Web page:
Easons accused of censorship
Eason and Son, the largest book retailer in Ireland, has been accused of political censorship after it emerged that it has refused to stock Bill Rolston's new book about British state killings in the north of Ireland, Unfinished Business.
The reason offered by the company when questioned by An Phoblacht was that its lawyers did not have the time to check in detail the allegations contained within Unfinished Business and that they were not prepared, therefore, to risk any potential legal action by putting it on sale.
Unfinished Business is published by Beyond the Pale publications, a small independent company who are unlikely to risk potentially hugely expensive legal proceedings themselves by publishing allegations (regarding direct or indirect British state involvement in killings carried out by Crown forces or loyalists) that have not been thoroughly checked prior to publication.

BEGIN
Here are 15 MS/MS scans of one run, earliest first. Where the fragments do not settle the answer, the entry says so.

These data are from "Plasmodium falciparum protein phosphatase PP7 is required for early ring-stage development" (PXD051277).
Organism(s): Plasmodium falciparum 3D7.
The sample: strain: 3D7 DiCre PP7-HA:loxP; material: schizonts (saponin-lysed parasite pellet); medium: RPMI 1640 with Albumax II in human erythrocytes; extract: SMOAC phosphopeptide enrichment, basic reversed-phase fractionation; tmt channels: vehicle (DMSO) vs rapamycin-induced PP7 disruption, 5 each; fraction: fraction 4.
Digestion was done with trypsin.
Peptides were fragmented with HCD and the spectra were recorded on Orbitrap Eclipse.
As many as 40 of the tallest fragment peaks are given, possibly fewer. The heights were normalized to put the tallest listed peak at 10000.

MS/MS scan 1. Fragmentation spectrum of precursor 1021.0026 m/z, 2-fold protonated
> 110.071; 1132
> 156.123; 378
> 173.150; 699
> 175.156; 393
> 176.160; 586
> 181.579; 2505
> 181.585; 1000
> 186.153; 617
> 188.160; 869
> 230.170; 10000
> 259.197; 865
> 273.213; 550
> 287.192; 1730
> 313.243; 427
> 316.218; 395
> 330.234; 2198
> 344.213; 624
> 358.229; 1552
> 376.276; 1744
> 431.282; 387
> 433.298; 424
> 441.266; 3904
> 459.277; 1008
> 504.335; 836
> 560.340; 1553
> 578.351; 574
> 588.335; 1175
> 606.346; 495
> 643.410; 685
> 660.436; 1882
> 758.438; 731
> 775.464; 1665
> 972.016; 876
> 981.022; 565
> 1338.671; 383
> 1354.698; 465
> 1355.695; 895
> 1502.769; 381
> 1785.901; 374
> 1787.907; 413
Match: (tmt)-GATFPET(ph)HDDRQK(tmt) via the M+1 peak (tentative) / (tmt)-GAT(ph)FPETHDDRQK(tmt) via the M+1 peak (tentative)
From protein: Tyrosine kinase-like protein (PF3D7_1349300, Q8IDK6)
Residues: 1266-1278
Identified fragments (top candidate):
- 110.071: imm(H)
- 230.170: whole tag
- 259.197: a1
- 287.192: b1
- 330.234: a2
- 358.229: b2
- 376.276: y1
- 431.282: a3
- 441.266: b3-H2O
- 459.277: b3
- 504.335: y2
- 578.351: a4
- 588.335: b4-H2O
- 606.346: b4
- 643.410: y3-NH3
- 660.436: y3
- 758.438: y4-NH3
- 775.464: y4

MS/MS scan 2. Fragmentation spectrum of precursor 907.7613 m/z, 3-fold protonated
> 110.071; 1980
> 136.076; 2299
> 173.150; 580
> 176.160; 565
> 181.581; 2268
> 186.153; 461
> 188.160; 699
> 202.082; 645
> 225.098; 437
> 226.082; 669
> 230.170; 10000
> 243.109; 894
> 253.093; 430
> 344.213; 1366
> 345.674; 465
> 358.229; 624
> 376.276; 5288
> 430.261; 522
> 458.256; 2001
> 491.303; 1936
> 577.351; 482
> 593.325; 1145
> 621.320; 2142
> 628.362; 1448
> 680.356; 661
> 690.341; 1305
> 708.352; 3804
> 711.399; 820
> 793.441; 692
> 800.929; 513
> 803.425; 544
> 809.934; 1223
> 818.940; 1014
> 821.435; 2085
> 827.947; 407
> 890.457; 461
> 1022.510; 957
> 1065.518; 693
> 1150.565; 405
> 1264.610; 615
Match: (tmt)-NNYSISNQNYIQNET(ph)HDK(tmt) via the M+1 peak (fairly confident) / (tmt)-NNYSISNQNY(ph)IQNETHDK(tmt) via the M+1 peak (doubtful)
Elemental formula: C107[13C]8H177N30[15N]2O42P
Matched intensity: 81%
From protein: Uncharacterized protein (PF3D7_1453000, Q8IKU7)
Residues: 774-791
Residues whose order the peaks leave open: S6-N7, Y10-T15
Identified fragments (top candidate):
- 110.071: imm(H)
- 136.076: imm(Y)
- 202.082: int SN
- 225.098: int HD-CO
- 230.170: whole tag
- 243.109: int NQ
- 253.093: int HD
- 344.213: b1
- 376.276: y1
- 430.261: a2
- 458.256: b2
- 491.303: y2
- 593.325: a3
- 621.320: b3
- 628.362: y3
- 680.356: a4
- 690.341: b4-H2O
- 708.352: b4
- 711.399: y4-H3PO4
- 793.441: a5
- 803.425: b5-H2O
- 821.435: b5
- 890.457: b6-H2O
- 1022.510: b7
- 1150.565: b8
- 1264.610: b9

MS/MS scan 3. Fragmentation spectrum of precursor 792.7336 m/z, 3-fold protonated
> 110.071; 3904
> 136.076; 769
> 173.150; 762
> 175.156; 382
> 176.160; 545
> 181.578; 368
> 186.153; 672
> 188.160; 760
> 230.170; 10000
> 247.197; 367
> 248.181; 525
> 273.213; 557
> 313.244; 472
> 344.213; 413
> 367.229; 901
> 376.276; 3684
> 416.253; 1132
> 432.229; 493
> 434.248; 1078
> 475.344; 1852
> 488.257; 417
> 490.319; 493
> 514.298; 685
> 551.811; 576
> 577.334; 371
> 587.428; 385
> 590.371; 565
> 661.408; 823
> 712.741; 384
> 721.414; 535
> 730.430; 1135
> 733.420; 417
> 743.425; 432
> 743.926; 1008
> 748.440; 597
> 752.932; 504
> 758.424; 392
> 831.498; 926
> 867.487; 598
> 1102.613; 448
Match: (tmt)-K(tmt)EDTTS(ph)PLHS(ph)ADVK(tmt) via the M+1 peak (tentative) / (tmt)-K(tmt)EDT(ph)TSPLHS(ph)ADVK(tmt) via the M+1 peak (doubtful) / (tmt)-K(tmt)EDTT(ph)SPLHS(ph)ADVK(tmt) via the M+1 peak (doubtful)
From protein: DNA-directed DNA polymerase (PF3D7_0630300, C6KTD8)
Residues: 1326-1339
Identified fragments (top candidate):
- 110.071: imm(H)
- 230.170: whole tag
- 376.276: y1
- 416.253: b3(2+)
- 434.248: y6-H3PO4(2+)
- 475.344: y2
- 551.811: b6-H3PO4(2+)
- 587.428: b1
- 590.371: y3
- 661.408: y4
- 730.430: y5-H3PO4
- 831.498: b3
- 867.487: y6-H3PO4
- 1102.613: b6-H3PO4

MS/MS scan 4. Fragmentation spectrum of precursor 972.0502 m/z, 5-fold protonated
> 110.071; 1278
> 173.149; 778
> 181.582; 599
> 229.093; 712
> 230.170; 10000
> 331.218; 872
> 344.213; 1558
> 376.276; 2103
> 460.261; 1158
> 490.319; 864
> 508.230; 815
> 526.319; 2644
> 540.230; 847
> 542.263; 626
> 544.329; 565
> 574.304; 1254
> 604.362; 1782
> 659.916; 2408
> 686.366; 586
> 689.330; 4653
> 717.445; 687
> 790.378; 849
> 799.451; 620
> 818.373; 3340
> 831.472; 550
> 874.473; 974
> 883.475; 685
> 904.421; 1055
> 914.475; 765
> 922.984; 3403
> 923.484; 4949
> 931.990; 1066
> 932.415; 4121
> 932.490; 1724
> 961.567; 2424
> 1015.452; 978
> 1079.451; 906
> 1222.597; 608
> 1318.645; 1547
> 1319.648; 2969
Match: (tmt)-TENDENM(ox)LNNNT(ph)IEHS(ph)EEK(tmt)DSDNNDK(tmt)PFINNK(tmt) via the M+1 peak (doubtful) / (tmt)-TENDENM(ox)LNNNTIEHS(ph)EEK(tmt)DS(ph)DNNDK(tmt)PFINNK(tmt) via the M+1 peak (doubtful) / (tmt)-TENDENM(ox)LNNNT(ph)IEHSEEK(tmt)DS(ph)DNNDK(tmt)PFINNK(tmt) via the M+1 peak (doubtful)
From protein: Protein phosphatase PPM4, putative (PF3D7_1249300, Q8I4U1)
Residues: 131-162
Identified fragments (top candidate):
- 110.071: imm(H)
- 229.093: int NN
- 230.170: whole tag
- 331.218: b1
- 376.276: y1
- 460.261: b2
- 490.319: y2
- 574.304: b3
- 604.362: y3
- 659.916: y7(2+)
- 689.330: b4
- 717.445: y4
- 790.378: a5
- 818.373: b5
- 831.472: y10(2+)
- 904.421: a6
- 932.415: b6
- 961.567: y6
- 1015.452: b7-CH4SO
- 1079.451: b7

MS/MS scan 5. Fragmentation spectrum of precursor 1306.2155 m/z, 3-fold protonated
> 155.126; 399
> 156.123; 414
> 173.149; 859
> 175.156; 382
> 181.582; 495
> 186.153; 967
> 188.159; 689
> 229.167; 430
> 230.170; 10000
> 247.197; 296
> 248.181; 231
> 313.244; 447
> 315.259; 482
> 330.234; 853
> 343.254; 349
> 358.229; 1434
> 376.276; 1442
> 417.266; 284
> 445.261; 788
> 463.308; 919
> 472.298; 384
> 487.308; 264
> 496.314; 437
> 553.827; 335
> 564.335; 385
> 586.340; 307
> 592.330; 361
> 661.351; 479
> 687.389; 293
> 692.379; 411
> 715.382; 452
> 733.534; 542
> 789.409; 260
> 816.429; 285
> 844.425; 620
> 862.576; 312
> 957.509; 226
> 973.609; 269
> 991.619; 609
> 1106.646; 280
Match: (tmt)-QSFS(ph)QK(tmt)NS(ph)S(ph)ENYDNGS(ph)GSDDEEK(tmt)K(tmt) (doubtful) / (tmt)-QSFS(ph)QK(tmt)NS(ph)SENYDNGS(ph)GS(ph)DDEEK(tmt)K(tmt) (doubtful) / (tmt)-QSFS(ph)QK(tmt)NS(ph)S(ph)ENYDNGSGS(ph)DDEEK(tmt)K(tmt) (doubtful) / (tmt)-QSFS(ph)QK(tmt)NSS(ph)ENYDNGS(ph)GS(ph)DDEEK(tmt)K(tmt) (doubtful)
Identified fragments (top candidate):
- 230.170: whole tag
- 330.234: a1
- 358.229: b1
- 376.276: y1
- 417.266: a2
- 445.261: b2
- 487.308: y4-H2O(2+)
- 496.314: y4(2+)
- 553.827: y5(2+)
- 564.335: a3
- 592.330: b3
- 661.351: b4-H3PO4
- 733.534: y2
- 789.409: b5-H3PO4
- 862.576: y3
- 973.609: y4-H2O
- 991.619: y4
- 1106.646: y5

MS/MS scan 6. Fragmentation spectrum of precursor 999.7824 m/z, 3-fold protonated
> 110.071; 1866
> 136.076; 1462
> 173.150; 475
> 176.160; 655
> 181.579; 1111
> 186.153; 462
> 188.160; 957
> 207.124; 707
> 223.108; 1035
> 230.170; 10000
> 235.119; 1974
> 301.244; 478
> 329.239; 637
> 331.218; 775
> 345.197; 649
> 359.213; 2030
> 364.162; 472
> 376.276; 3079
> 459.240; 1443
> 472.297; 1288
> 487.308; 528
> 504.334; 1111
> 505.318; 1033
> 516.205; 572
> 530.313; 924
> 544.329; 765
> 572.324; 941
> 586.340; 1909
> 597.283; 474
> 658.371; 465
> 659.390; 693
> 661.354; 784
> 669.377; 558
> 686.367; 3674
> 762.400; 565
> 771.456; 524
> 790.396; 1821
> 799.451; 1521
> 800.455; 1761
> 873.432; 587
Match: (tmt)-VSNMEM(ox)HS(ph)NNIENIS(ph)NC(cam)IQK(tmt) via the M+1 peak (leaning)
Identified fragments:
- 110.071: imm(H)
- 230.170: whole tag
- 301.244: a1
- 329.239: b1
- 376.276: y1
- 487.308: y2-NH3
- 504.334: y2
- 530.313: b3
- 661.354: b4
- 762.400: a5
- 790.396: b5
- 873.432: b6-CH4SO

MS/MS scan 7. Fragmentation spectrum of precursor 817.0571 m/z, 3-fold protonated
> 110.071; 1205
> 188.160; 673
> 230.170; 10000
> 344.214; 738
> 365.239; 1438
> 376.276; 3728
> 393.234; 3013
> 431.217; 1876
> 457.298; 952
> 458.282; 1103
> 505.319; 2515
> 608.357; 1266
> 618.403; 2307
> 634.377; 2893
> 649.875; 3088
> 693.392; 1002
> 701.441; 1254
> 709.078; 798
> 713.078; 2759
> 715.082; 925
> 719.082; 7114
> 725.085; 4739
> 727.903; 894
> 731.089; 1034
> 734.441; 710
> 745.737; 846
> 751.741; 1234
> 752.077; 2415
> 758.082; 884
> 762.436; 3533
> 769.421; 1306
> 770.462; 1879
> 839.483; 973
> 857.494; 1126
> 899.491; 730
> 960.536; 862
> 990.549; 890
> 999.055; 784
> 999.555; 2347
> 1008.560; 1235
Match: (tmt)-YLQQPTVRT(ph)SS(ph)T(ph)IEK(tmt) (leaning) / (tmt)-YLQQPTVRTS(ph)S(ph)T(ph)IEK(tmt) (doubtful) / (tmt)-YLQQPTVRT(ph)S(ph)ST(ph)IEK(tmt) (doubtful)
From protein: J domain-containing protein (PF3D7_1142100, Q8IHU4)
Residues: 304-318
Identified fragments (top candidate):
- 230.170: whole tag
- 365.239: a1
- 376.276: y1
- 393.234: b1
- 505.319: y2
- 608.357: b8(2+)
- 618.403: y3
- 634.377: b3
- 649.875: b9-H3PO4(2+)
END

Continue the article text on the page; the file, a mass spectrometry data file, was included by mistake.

Further, Easons are content to stock Lost Lives by David McKittrick and others, listing all the deaths arising out of the past 30 years of conflict. Included in Lost Lives are many of the allegations of state involvement in killings such as, for example, the assassination of Pat Finucane by the UDA. Presumably, if the company's lawyers had time to comb the 1,600 pages of Lost Lives, then they could have also found the time to check Unfinished Business, less than a quarter of the length.
Amazon UK Ltd, the internet bookseller currently involved in a legal battle with David Trimble over the sale of The Committee and no doubt rather cautious as a consequence about the titles it stocks, has included Rolston's book in its catalogue. Waterstones, the largest book retailer in Britian, also stocks it, listing Unfinished Business as an ``essential read''.